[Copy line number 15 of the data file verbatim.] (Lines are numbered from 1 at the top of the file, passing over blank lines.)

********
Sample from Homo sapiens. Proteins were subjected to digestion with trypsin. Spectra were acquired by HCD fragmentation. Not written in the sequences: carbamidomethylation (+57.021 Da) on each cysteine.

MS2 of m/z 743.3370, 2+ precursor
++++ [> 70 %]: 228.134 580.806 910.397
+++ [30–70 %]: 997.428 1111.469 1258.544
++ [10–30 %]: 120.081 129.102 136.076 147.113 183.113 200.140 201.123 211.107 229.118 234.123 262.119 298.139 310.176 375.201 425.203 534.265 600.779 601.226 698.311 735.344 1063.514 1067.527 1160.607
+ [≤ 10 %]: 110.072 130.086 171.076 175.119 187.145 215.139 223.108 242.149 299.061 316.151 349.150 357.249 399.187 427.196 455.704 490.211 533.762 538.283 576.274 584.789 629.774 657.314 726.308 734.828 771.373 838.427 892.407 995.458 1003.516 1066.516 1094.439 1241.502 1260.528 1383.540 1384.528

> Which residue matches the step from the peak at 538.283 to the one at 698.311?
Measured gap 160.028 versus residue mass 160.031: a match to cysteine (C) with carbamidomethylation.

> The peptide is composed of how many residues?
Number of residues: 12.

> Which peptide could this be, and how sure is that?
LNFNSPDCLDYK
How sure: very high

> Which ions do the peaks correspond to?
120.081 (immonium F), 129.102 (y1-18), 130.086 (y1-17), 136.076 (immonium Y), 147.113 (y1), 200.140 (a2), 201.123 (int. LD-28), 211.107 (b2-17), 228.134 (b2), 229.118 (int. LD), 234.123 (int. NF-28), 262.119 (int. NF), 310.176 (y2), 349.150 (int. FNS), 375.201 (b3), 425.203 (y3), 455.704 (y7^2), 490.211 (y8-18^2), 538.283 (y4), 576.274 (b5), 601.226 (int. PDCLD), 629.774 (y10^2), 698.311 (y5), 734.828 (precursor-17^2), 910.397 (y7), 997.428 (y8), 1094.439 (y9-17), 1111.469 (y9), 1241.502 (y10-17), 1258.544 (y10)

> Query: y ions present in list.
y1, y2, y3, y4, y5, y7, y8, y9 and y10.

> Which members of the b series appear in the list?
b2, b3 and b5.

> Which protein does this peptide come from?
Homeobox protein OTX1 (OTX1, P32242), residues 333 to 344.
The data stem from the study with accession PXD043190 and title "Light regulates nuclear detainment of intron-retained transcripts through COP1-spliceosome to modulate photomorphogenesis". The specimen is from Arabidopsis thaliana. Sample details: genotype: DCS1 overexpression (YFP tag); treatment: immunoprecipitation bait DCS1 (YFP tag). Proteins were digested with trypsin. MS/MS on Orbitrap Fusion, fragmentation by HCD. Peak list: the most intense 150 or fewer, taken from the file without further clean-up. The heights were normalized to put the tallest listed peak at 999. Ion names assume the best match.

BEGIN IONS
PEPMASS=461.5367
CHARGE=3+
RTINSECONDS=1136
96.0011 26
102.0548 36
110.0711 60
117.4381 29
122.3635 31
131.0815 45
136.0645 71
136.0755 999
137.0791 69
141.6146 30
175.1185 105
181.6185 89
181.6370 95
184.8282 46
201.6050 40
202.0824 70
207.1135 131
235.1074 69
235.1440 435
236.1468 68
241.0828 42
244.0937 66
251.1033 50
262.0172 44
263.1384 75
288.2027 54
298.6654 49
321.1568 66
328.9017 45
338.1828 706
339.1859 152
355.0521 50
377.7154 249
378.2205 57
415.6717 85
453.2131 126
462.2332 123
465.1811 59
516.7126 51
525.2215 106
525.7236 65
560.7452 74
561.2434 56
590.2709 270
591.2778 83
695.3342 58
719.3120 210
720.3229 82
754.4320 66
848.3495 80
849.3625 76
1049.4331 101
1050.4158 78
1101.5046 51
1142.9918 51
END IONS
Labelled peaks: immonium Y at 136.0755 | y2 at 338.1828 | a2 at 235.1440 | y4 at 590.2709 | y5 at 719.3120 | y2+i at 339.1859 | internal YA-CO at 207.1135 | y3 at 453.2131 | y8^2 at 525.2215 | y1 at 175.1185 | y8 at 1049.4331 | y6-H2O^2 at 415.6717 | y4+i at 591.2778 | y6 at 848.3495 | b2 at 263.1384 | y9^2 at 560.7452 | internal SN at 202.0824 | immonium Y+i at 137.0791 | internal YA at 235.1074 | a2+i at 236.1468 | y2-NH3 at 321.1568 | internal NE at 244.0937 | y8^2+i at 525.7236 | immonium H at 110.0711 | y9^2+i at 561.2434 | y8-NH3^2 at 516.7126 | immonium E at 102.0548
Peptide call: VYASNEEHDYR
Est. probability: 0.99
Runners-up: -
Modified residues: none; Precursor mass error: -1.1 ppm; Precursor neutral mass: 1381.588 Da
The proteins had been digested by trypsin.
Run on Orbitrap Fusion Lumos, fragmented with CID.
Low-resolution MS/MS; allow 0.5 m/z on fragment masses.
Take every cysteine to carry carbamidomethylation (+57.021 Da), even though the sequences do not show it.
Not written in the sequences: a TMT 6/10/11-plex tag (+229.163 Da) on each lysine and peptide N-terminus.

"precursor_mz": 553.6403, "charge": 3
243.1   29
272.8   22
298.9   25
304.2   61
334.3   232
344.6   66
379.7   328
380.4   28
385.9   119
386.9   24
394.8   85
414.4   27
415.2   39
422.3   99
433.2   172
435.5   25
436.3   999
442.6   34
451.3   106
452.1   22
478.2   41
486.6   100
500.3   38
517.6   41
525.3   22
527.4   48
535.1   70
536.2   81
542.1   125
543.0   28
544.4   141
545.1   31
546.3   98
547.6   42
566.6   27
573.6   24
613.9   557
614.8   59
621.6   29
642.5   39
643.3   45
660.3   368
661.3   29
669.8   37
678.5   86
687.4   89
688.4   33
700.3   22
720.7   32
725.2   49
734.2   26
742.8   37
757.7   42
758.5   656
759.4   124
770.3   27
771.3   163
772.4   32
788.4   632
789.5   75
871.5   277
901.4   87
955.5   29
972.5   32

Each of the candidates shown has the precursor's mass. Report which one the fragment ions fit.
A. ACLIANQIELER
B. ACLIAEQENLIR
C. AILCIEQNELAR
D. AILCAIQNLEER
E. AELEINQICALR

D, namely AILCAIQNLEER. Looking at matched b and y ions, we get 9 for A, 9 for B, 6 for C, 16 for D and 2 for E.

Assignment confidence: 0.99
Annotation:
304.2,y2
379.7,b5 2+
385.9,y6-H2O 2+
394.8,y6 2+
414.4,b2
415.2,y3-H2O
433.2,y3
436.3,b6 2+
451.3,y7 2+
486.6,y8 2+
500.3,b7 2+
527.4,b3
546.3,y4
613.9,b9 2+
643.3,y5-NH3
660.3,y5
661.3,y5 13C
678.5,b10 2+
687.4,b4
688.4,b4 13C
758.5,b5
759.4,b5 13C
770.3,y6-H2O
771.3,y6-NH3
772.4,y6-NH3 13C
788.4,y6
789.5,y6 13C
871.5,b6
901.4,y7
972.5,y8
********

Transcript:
120.081 (immonium F), 129.102 (y1-18), 130.086 (y1-17), 136.076 (immonium Y), 147.113 (y1), 200.140 (a2), 201.123 (int. LD-28), 211.107 (b2-17), 228.134 (b2), 229.118 (int. LD), 234.123 (int. NF-28), 262.119 (int. NF), 310.176 (y2), 349.150 (int. FNS), 375.201 (b3), 425.203 (y3), 455.704 (y7^2), 490.211 (y8-18^2), 538.283 (y4), 576.274 (b5), 601.226 (int. PDCLD), 629.774 (y10^2), 698.311 (y5), 734.828 (precursor-17^2), 910.397 (y7), 997.428 (y8), 1094.439 (y9-17), 1111.469 (y9), 1241.502 (y10-17), 1258.544 (y10)